Among the three gold-standard tests, MRI, which most people are familiar with, is used to evaluate the presence of demyelinating lesions and brain atrophy. Another test, “evoked potential latency,” is a measurement of electrical conduction by the nerves in the brain or spinal cord. The time it takes the signal to reach the point of measurement is the “latency.” When nerves are damaged, more time is required for the transmission of the signal, resulting in a longer latency. Both the strength and latency of the signal can be affected by the state of the nerve fibers. The third test involves analysis of the cerebral spinal fluid (CSF), which bathes the CNS and is obtained by a lumbar puncture (also known as a ‘spinal tap’). Individuals with MS typically have antibodies in their CSF that will form a pattern of characteristic “bands” when analyzed by a technique called electrophoresis.

MRI. The results on MRIs, which are extremely helpful in diagnosing YOMS, are complicated by the effects of age and age-related illness in patients with LOMS. As people age, their brains tend to accumulate small lesions that can appear much like MS lesions on MR images, which can make it difficult to interpret MRIs for the diagnosis of LOMS. Furthermore, several conditions that disproportionately affect the aged, such as inflammation of the blood vessels, can give MRI results that are similar to MS lesions (Martinelli et al., 2004).

There are also differences in the locations of lesions between YOMS and LOMS. Kis and colleagues (2008) found that, although about the same number of people with LOMS and typical MS had lesions in the cerebrum and mid-brain, significantly more patients with LOMS had spinal cord lesions. In addition, fewer people with LOMS than YOMS had lesions in the brainstem and cerebellum, and patients with LOMS in general had many fewer “enhancing” lesions, in which a contrast agent brightly marks areas of fresh inflammation where the blood-brain barrier has broken down.

Overall, the changes on MRIs caused by age and the multiple health problems of older adults means that MRI is less useful for diagnosing LOMS than YOMS. If MRI is used to diagnose LOMS, the images should be interpreted carefully by physicians experienced in MRI of the CNS in older adults.

Evoked potentials. Unlike MRI, the results from evoked potential studies are largely identical for LOMS and YOMS patients (Kis et al., 2008), with the only really notable difference being in the strength of the signal from sensory-evoked potentials, which is worse in patients with YOMS. Although there are some conditions that can cause similar evoked potential latencies as MS, and these conditions are more frequent in older adults, evoked potentials appear useful for diagnosing LOMS (Martinelli et al., 2004).

CSF analysis. CSF analysis may be the least affected by the age of MS onset. Kis and colleagues (2008) found only that more YOMS patients than LOMS patients had increased numbers of white blood cells in the CSF. Otherwise, there were no differences among the groups. Therefore, results that show a difference in “banding” between the CSF and the blood serum strongly point to a diagnosis of MS, regardless of the patient’s age.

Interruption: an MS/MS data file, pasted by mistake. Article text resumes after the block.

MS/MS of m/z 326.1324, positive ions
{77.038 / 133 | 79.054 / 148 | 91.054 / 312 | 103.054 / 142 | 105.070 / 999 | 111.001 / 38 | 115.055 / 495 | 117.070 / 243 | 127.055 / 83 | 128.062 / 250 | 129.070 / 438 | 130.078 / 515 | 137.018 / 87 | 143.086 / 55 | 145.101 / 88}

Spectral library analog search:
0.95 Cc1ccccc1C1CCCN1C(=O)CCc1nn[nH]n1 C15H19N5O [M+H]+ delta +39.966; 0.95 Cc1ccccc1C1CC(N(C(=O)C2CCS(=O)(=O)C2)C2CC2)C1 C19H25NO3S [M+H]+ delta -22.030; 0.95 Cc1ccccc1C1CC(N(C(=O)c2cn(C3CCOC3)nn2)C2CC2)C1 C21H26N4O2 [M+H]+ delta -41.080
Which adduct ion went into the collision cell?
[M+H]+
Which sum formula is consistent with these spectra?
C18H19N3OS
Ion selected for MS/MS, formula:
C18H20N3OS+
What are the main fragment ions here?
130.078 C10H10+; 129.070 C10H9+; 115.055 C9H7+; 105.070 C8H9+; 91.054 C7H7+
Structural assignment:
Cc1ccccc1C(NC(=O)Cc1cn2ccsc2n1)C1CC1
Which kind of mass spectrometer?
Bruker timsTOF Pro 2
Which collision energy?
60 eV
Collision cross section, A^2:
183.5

Misdiagnosis of LOMS
As suggested by the discussion above, misdiagnosis of LOMS is apparently far more common than misdiagnosis of YOMS. Kis and colleagues (2008) showed that 40% of their patients with LOMS had an average delay of 3 years between the onset of their first symptoms and a correct diagnosis of MS. By contrast, only 15% of their patients with LOMS were misdiagnosed at first.

The diseases that mimic MS are unspecified inflammation of the CNS, neuropathies, stroke, blood vessel inflammation, and tumor, with a total of 13 different incorrect diagnoses among 21 patients. This finding is consistent with the idea that the unusual presenting symptoms of LOMS, coupled with the complexity of determining which of an older patient’s multiple health conditions is responsible for which symptoms, leads to considerable difficulty in making an accurate diagnosis of LOMS. Details of possible conditions that can complicate the diagnosis, how they affect various tests, and recommendations for discriminating among them are described by Martinelli and colleagues (2004).

Prognosis and Treatment
Once LOMS has been diagnosed, an important issue for patients and their family members, is the likely outcome of the disease (its prognosis). Unfortunately, by almost every measure, patients with LOMS fare worse than those with YOMS. Still, as with YOMS, the disease course of each person in very individual , and some patients do very well (Martinelli et al., 2004).

As yet, little research has been done to determine the best therapeutic approaches for patients with LOMS. PPMS in particular is considered refractory to treatment, although it is unknown if the age of the patient at onset could affect this poor response. Finally, some data that show rapid deterioration and higher mortality rates among patients with LOMS probably reflect the general health condition of elderly people, not that MS is simply more aggressive in older adults. Therefore controlling other concomitant medical conditions that typically come on with age (primary hypertension for example) is very important. In the meantime, RRMS can be treated in patients with LOMS just as in patients with YOMS, with a strong focus on preventing future relapses with disease modifying therapies.

Further Reading
Kis, B., Rumberg, B., & Berlit, P. (2008). Clinical characteristics of patients with late-onset multiple sclerosis. Journal of Neurology, 255, 697-702.

Martinelli, V., Rodegher, M., Moiola, L., & Comi, G. (2004). Late onset multiple sclerosis: clinical characteristics, prognostic factors, and differential diagnosis. Neurologic Science, 25, S350-S355.

Polliack, M.L., Barak, Y., & Achiron, A. (2001). Late-onset multiple sclerosis. Journal of the American Geriatric Society, 49, 168-171.